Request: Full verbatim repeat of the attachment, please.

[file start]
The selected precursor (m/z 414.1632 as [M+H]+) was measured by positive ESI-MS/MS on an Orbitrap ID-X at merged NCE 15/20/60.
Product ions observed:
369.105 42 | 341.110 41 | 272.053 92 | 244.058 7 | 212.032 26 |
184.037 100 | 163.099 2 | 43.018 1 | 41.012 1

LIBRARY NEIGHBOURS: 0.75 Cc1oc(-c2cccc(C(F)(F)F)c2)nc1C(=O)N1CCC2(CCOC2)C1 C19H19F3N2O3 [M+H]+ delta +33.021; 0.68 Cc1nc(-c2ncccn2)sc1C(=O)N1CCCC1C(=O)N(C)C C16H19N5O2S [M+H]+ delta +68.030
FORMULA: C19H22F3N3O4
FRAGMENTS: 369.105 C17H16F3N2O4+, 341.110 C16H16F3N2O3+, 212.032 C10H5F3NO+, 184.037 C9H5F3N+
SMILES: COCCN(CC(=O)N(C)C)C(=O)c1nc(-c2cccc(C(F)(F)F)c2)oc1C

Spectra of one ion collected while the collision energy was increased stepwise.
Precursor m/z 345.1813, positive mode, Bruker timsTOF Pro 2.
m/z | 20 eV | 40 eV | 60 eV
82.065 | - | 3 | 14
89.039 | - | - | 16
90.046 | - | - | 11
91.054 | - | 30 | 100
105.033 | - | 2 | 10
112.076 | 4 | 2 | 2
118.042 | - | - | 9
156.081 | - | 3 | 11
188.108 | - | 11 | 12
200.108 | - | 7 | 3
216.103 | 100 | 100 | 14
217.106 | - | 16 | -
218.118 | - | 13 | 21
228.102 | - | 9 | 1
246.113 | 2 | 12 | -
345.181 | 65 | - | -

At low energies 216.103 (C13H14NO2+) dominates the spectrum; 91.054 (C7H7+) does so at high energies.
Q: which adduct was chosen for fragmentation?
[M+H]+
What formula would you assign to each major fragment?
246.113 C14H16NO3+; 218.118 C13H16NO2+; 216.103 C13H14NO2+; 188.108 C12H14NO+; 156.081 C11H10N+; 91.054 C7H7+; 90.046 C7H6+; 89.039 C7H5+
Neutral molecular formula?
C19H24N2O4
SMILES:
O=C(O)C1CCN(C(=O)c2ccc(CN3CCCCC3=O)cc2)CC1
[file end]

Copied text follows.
The selected precursor (m/z 414.1632 as [M+H]+) was measured by positive ESI-MS/MS on an Orbitrap ID-X at merged NCE 15/20/60.
Product ions observed:
369.105 42 | 341.110 41 | 272.053 92 | 244.058 7 | 212.032 26 |
184.037 100 | 163.099 2 | 43.018 1 | 41.012 1

LIBRARY NEIGHBOURS: 0.75 Cc1oc(-c2cccc(C(F)(F)F)c2)nc1C(=O)N1CCC2(CCOC2)C1 C19H19F3N2O3 [M+H]+ delta +33.021; 0.68 Cc1nc(-c2ncccn2)sc1C(=O)N1CCCC1C(=O)N(C)C C16H19N5O2S [M+H]+ delta +68.030
FORMULA: C19H22F3N3O4
FRAGMENTS: 369.105 C17H16F3N2O4+, 341.110 C16H16F3N2O3+, 212.032 C10H5F3NO+, 184.037 C9H5F3N+
SMILES: COCCN(CC(=O)N(C)C)C(=O)c1nc(-c2cccc(C(F)(F)F)c2)oc1C

Spectra of one ion collected while the collision energy was increased stepwise.
Precursor m/z 345.1813, positive mode, Bruker timsTOF Pro 2.
m/z | 20 eV | 40 eV | 60 eV
82.065 | - | 3 | 14
89.039 | - | - | 16
90.046 | - | - | 11
91.054 | - | 30 | 100
105.033 | - | 2 | 10
112.076 | 4 | 2 | 2
118.042 | - | - | 9
156.081 | - | 3 | 11
188.108 | - | 11 | 12
200.108 | - | 7 | 3
216.103 | 100 | 100 | 14
217.106 | - | 16 | -
218.118 | - | 13 | 21
228.102 | - | 9 | 1
246.113 | 2 | 12 | -
345.181 | 65 | - | -

At low energies 216.103 (C13H14NO2+) dominates the spectrum; 91.054 (C7H7+) does so at high energies.
Q: which adduct was chosen for fragmentation?
[M+H]+
What formula would you assign to each major fragment?
246.113 C14H16NO3+; 218.118 C13H16NO2+; 216.103 C13H14NO2+; 188.108 C12H14NO+; 156.081 C11H10N+; 91.054 C7H7+; 90.046 C7H6+; 89.039 C7H5+
Neutral molecular formula?
C19H24N2O4
SMILES:
O=C(O)C1CCN(C(=O)c2ccc(CN3CCCCC3=O)cc2)CC1